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Hildegard Tristram (what a great name) has argued that the apparent
abruptness results from a sociolinguistic shift. The structural changes
were underway in OE, but masked by a conservative literary dialect.
Post-1066, lower-class innovative varieties became the new norm.
It's not all that different from the Romance languages, is it?
(Except that in England the abandonment of the old literary standard
and the emergence of a new one can be tied to a specific historical
People kept writing in their best approximation of Classical Latin,
pretending that this was the same language as the increasingly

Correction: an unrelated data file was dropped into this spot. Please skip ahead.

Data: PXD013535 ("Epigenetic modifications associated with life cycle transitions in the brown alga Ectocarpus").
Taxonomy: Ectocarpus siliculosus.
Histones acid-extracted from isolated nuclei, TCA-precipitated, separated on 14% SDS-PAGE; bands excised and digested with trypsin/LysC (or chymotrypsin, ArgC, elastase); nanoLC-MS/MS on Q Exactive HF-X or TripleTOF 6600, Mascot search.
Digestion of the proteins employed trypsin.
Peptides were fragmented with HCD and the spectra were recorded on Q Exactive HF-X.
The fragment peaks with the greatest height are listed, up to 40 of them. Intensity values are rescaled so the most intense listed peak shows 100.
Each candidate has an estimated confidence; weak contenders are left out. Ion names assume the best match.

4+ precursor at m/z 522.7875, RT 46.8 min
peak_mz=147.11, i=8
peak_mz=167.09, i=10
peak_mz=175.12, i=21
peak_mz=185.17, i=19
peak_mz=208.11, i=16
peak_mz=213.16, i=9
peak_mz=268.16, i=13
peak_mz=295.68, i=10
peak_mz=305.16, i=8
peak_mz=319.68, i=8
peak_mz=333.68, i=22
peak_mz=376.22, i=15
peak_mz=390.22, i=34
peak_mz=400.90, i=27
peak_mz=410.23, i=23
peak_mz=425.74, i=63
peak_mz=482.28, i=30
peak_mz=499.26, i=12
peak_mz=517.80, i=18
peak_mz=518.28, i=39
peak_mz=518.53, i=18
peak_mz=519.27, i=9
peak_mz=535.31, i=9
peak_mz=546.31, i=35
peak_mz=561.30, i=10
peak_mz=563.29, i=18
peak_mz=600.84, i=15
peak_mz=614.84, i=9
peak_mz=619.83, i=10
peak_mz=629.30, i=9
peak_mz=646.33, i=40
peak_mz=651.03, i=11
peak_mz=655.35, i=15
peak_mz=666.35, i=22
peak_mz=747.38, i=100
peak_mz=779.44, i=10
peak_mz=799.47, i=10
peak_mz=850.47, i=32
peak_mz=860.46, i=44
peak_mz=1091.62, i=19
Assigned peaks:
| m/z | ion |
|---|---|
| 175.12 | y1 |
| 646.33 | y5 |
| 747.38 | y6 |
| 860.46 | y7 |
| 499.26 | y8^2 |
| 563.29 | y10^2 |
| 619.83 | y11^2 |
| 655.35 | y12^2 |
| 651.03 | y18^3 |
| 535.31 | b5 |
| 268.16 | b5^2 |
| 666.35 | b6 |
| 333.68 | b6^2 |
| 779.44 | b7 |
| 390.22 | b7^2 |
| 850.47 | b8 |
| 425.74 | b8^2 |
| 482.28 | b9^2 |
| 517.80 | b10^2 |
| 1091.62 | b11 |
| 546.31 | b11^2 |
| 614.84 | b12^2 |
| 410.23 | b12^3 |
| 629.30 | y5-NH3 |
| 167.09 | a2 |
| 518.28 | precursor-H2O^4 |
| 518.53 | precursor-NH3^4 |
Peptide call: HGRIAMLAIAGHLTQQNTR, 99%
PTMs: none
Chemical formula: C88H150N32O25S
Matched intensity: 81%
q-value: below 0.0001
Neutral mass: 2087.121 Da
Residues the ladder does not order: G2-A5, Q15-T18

divergent spoken vernacular. Eventually this fiction became untenable
and when the dam broke, the Romance languages popped up nearly out
of nowhere. Much of their development has to be inferred and pieced
together from subtle clues.
For the development of French, everybody refers to the same three
* Reichenau Glosses (8th century)
* Oaths of Strasbourg (842)
* Sequence of Saint Eulalia (~880)
Then in the 11th century people suddenly started writing a lot in
Christian "naddy" Weisgerber ***@mips.inka.de